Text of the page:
Friday, May 11, 2007

Friday in the 5th Week of Easter
I Have Told You Everything…

Readings: Acts 15:22-31; Psalm 57:8-9, 10 and 12; John 15:12-17

There is no denying the fact that, both as individuals and as a community, committed Christians are faced with a dazzling array of choices to make. Often these are difficult decisions without any clear-cut answers. It’s also often the case that whatever option one chooses it is impossible to please everyone. As is the case in the first reading today, although the story has a happy ending, we may yet wonder at the feelings of those, especially of the Pharisees’ party, who had been advocating circumcision for all.

What to do? Clearly, at least two extremes need to be avoided. On the one hand, when faced with a variety of differing opinions and options, we might be tempted to throw up our hands in despair and refuse to decide. This temptation may come in the subtle form of handing over the decision to experts of one sort or another. Let them decide. What do we know? Yet Jesus words to us today are shocking enough to stop us in our tracks. I have made known to you everything I have learned from my Father… Everything! However complex a situation or a decision might be, even if it does require consultation with experts, do we dare to believe that, in Christ, we have the capacity to make a good decision?

On the other hand, we must also resist the temptation simply to refuse to listen to anyone, especially those whose views might be considerably different from ours. Although it’s obviously faster and easier to decide in this way, don’t we run the risk of missing out on what God might be saying to us through these others? Again, Jesus’ words in the gospel should give us pause. I call you friends… If we were to take this seriously, can we afford to ignore what Christ might be saying to us through one of his other friends?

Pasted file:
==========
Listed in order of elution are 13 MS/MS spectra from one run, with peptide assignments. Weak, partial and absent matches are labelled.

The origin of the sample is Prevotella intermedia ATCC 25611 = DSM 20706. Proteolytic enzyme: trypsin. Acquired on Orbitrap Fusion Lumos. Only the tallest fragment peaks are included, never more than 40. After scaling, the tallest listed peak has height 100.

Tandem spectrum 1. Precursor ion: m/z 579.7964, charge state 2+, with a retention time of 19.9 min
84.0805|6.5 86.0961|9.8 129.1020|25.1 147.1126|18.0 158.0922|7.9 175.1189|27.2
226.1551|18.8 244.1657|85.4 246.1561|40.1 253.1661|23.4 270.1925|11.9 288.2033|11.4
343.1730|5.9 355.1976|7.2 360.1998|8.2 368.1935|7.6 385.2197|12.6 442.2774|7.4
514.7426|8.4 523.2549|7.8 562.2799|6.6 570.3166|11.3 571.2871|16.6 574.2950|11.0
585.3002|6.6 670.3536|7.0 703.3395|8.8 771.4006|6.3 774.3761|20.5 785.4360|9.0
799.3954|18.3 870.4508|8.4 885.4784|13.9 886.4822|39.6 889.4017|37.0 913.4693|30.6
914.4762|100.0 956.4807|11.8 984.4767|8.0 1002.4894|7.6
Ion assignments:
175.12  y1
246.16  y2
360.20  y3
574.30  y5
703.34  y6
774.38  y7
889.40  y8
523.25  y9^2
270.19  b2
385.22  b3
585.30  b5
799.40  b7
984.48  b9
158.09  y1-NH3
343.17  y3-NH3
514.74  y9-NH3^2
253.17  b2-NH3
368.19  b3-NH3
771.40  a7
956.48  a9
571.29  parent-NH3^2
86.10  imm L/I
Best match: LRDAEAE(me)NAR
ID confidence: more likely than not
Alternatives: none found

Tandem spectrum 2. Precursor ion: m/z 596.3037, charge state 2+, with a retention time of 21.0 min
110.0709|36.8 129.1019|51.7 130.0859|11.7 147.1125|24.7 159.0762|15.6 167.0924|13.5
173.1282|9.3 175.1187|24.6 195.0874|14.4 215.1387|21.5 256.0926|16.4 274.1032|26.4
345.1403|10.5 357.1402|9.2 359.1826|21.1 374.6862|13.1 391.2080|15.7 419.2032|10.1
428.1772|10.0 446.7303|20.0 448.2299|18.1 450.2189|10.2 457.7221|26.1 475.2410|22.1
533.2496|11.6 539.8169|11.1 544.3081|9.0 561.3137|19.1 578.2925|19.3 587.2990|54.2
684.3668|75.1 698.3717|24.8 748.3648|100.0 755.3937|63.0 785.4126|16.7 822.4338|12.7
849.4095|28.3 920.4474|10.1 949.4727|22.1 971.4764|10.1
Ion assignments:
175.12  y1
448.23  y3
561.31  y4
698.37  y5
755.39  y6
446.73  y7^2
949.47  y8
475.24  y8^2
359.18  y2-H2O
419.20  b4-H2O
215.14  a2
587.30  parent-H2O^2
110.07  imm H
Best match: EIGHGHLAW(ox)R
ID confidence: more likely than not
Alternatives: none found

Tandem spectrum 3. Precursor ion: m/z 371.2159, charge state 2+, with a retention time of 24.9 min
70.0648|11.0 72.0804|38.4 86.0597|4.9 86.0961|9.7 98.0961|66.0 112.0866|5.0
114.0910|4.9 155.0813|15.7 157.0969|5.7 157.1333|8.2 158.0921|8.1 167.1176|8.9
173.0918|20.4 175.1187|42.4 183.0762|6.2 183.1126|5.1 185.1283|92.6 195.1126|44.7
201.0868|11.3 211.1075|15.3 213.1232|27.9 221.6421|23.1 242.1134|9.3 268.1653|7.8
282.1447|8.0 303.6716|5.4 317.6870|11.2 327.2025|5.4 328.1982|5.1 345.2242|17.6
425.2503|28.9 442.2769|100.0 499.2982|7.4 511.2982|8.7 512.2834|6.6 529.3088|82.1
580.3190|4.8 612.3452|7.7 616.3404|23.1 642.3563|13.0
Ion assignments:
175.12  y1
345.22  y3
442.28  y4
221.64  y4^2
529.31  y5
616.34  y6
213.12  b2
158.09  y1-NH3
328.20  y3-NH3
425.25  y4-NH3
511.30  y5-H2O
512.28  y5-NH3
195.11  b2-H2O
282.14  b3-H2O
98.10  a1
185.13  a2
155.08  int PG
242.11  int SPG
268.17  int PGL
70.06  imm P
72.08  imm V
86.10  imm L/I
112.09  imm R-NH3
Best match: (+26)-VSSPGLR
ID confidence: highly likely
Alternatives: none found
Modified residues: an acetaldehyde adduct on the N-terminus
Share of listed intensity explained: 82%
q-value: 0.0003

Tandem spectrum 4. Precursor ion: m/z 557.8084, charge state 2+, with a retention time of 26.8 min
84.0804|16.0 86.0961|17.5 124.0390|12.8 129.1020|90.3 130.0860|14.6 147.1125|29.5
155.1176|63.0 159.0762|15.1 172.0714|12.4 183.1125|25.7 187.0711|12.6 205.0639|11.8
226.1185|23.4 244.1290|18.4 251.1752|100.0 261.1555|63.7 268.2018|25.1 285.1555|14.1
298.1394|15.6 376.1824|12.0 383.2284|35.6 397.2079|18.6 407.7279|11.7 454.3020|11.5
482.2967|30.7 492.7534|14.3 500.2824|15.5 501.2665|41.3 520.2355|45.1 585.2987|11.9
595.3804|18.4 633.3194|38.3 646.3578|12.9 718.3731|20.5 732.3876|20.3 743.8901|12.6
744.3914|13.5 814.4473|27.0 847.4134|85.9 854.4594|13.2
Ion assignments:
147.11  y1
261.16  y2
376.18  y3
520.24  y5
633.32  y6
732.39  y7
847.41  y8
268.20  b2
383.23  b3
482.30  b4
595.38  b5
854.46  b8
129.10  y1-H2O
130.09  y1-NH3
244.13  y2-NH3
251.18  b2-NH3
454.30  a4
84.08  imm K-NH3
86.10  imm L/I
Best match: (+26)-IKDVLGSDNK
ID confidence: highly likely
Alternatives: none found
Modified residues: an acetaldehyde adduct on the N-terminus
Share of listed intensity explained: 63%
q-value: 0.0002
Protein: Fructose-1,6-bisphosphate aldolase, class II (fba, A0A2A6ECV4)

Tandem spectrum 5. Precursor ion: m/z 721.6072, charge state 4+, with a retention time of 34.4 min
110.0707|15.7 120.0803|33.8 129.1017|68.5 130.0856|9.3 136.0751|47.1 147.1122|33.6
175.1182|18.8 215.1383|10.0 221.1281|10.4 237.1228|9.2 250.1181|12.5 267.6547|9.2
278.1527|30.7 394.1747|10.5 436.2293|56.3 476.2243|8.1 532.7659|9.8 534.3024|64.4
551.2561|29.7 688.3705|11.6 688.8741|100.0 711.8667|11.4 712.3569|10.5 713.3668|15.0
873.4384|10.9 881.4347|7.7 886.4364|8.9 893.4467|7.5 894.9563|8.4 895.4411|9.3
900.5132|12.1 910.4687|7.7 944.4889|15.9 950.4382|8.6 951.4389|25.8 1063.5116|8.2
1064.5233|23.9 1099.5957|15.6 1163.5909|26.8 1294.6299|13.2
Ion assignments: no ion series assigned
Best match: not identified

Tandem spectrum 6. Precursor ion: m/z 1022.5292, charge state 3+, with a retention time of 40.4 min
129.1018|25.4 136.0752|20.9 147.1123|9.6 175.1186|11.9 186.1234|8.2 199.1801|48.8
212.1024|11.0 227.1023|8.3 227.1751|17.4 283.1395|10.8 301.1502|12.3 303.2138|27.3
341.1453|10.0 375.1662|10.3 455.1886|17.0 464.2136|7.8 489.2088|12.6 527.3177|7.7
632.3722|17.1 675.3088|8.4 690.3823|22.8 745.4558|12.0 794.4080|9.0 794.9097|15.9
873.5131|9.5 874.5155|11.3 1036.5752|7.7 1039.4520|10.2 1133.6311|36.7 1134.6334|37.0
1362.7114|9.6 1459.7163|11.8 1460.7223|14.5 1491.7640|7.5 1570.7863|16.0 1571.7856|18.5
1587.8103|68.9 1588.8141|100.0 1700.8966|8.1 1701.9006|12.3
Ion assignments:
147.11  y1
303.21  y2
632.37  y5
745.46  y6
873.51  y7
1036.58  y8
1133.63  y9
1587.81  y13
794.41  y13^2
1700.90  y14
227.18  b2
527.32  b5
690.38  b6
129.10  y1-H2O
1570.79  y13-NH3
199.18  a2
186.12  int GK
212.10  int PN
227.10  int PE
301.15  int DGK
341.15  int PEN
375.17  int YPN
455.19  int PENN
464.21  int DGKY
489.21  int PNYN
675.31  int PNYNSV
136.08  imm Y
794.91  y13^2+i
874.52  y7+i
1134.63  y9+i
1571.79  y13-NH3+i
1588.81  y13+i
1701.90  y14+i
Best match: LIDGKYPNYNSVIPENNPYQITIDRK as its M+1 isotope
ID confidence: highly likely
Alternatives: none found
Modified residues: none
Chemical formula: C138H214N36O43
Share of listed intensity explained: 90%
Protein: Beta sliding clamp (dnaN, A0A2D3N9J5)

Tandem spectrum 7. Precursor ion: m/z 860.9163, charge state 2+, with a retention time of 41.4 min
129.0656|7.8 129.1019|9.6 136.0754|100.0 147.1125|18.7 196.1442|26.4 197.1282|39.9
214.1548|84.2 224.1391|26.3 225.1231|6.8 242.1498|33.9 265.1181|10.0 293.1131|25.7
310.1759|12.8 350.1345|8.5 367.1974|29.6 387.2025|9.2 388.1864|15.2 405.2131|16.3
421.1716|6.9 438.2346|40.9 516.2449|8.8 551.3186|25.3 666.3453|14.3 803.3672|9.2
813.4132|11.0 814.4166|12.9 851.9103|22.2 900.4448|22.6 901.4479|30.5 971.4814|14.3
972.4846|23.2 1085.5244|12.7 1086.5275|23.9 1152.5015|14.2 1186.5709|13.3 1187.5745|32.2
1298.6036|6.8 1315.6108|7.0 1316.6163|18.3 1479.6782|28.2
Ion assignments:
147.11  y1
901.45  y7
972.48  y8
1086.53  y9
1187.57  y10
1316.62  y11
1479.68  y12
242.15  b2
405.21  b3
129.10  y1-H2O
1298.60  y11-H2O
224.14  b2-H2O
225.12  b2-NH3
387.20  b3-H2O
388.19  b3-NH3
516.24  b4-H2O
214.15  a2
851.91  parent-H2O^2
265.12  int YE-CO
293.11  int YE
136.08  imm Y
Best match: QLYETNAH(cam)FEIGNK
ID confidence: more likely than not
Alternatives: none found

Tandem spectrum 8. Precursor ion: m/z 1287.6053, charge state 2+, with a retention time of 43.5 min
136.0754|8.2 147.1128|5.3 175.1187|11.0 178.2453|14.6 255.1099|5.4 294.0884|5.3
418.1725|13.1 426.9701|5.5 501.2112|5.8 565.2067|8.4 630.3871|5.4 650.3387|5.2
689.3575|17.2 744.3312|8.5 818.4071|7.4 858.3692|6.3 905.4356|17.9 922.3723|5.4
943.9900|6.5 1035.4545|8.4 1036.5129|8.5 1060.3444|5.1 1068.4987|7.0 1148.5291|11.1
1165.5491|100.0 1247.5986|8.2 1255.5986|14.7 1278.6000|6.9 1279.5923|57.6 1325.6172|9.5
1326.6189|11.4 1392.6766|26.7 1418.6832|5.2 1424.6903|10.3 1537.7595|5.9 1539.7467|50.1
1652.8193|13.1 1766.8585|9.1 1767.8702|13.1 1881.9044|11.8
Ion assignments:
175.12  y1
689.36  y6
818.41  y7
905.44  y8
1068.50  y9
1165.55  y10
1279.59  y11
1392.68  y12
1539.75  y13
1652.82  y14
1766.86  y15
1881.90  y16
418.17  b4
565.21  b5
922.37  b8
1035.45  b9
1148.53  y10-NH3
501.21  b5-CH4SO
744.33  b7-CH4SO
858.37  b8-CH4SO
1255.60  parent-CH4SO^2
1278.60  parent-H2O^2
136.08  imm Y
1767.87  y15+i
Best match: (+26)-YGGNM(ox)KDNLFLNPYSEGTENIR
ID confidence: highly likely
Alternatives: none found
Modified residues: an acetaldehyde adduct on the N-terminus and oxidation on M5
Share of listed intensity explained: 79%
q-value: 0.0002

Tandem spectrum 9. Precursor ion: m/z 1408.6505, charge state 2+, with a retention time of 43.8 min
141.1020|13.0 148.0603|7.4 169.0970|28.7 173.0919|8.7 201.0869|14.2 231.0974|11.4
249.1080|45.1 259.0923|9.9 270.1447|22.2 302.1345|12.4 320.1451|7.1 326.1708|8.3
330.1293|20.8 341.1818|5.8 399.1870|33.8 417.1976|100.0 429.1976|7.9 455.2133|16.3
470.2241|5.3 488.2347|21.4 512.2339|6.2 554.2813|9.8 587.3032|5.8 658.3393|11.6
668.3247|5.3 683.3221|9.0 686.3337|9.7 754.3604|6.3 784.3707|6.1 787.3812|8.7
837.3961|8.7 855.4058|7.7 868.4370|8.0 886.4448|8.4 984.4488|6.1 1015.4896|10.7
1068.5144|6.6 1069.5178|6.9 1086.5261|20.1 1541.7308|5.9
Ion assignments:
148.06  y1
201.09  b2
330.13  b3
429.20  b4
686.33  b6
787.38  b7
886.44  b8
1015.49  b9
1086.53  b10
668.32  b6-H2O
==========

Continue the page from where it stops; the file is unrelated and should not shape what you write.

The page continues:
Clearly, it’s not easy to steer a middle course between these two extremes. And yet, this is exactly what we see the early Christians doing in the first reading. Yesterday we observed how their decision-making process was guided by Christ’s commandment of love. Today we see the fruit of this decision. The community most directly affected by the decision experiences a significant God-ward movement. Where, at first, its members were disturbed and unsettled, now they are delighted with the encouragement that is offered them. In heeding Christ’s command to love one another by courageously deciding on the difficult issue of circumcision the early church fulfills its commission and bears fruit that continues to last even down to our day.

What are we, in our turn, being called to decide in love today?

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